Nathan Gold

Presentation Coach, Trainer, and Speaker

DEMOmobile Hint-To-Success #2

Write a script to the letter.

The DEMOmobile Producers require a script for this conference. In fact, if you don't have a script when you show up for your rehearsal, they'll send you away until you have one. Why is this? There are several reasons.

Without a script, the audio/visual people cannot do their job. They need to know what you are going to say and when you are going to say it. They need to know what you will be doing and when you will be doing it. They need to know where you will be on the stage. This way, they can make an effective recording of your demo while making sure that the people in the audience can hear and see you.

Also, without a script (verbatim), you will have a difficult time making sure that your demo is complete in 6 minutes or less. If you try to do this demo extemporaneously, you will probably run over. If you run over, you are out of the running for a DEMOgod Award and it will look bad to the audience.

When you write you script, it is vital that you write down EVERYTHING. And, I mean everything. Write down what each person in the demo will be saying. Write down every blocking move (those things you will be doing that have no words such as click here, tap here, walk over to the podium, etc.) I recommend color coding the script so that each person involved knows what they saying, when, where, and how. Also, it is vital that you include all of the A/V cues so that they can easily follow you in your demo. Having all of this information in your script will make it easier to learn the script and help insure the timing is under 6 minutes.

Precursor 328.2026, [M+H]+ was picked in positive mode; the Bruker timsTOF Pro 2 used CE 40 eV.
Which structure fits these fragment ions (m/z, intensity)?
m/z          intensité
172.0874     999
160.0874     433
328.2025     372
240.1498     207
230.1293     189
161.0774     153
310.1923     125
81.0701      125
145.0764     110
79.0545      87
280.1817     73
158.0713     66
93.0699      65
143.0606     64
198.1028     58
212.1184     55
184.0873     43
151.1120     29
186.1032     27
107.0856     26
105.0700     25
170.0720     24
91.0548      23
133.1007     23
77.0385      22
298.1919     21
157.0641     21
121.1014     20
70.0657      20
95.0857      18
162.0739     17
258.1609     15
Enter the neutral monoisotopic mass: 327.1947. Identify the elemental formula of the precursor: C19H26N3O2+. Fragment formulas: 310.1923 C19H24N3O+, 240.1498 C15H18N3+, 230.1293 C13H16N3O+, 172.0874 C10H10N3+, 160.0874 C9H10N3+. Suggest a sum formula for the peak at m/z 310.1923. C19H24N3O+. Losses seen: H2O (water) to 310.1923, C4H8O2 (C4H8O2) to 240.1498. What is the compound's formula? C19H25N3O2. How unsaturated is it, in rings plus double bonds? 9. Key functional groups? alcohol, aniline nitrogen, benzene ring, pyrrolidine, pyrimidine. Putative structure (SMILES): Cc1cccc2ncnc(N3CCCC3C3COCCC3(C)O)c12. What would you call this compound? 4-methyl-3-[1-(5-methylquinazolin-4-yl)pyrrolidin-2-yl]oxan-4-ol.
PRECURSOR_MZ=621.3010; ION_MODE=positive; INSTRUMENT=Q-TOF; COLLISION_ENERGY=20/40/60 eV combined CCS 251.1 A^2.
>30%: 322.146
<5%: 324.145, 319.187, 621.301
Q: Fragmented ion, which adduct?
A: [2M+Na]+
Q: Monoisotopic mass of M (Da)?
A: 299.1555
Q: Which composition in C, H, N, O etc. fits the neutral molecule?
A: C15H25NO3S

Here's a portion of a script that I used last year. Feel free to take poetic license in designing your script, but be sure it is easy to follow and read. This is only one example of a form for a script. If you want a copy of the original script, drop me an email.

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Above All Studio DEMO 2004 6-Minute Script

Legend: Roger, Deborah, A/V Cues, Blocking Moves, Timing

A/V Roger and Deborah each have a wireless microphone.

Deborah is stationed at the podium with Laptop 1.

Roger is out on stage in front of the podium.

Setup: salesforce.com is open. Application should be cached. Saved .aaa file to the Desktop. Open the object types and operations. Then, Studio should be running minimized with all app folders closed. IM to Roger is open and addressed on Laptop 1.

• 6:00 countdown timer

A/V Roger on the big screen.

R Thank you Chris. We are here to introduce Above All Studio 1.0, which slashes your integration project time from months to minutes.

A/V Laptop 1 on the big screen.

R Deborah, let’s show the audience how we can do a 2 month integration project in 4 minutes. Let’s take that typical one where sales people are frustrated because they don’t have a 360-degree transactional access to all the information that pertains to their customers.

D Okay. I’ll start in the salesforce.com application and show you the link we gave users to the integrated solution we assembled using Above All Studio. Here is the finished solution showing the account information, the customer’s orders and all of the customer’s outstanding call center issues, all on a single page inside salesforce.com, pause even though that information comes from 3 different applications.

R That’s great. Let’s show the audience how you built that composite application with Above All Studio, but show them the hard way first.

Click on salesforce.com, click on Remedy, click on Order System in the repository as you talk through the next point.

D All right. In the Above All Studio repository here on the left, I’ve already cataloged the software services available from those 3 different applications. They are using salesforce.com for opportunity management, Remedy for issue tracking, and a legacy order management system.

R Show them how simple it is to provide access to the account information stored in salesforce.com. Expand out the account object to get to the operation.

Need to have a form open.

D Okay, I’ll drag the lookupaccounts operation onto a form like this. And, I can quickly test it by entering an account name and clicking the lookupaccounts button.

And so on and so on...If you want the full copy of this script, contact me.